Honor and respect for Old Glory

By Mary Kuhlman
Public News Service – NC

RALEIGH — U.S. flags are popping up all over North Carolina as the Fourth of July approaches, but there are some important dos and don’ts to consider before flying Old Glory.

The U.S. Flag Code, which became public law in 1942, specifies the exact rules for use and display of the flag.

Frank Stancil, state adjutant for the American Legion in North Carolina, says the flag deserves the admiration of all Americans.

Kevin Spradlin | PeeDeePost.com Frank Stancil, state adjutant for the American Legion in North Carolina, says the flag deserves the admiration of all Americans. This flag is located outside the officer of Rockingham attorney Woodrow W. Gunter II on East Franklin Street.

Kevin Spradlin | PeeDeePost.com
Frank Stancil, state adjutant for the American Legion in North Carolina, says the flag deserves the admiration of all Americans. This flag is located outside the officer of Rockingham attorney Woodrow W. Gunter II on East Franklin Street.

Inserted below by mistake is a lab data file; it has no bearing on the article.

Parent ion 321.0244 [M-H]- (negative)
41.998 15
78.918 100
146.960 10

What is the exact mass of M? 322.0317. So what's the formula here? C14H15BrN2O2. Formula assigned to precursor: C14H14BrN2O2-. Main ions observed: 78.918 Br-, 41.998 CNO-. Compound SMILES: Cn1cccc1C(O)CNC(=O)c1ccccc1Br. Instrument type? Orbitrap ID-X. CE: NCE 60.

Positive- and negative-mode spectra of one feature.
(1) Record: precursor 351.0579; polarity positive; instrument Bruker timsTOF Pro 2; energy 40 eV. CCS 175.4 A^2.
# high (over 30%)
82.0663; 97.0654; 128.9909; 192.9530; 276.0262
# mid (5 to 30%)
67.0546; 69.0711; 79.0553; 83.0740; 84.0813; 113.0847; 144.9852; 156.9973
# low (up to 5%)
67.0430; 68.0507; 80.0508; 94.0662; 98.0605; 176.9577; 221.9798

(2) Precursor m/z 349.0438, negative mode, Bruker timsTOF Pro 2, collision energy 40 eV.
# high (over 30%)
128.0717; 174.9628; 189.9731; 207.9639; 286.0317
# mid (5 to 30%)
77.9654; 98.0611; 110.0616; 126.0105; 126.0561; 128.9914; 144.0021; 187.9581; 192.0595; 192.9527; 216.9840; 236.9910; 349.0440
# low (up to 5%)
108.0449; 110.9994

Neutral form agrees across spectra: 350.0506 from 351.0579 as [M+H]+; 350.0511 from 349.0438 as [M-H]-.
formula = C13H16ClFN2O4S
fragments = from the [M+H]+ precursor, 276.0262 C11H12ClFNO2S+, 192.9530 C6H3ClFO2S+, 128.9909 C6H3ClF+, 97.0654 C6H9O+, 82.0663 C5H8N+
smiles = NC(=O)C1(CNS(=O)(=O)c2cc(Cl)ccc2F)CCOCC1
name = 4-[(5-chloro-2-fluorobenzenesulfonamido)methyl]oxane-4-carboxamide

“That’s just it, respect and honor,” he states. “A lot of men and woman have died for the flag of the United States of America, under the flag, and it’s just very important that it be treated in the proper manner.”

Stancil says it’s OK to fly a flag in the rain, as long as it’s an all weather flag, and at night, the flag needs proper illumination. But he stresses the flag should never be displayed if it is tattered, torn or faded. And if a flag becomes no longer serviceable, it can be given to the American Legion to be destroyed during a disposal ceremony.

Flag code also covers patriotic customs, such as etiquette during the national anthem. Stancil says all people present are expected to face the flag, remove their hat, and place their right hand over their heart.

“You see parades and people standing alongside the street,” he points out. “If you notice the next time just how many people have their right hand over their heart when the flag comes by. It’s very, very few. When you play the national anthem at a ball game, just see how many people put their hand over their heart. It’s very sad.”

Stancil says it’s okay to use paper plates and balloons or even wear clothing with the pattern of the flag, but he adds the actual American flag should never be used in that manner.

Misusing the flag is considered a breach of flag code, but there are no penalties or fines.

Filed in: Featured News, Latest Headlines, Military and Veterans, News, Outdoors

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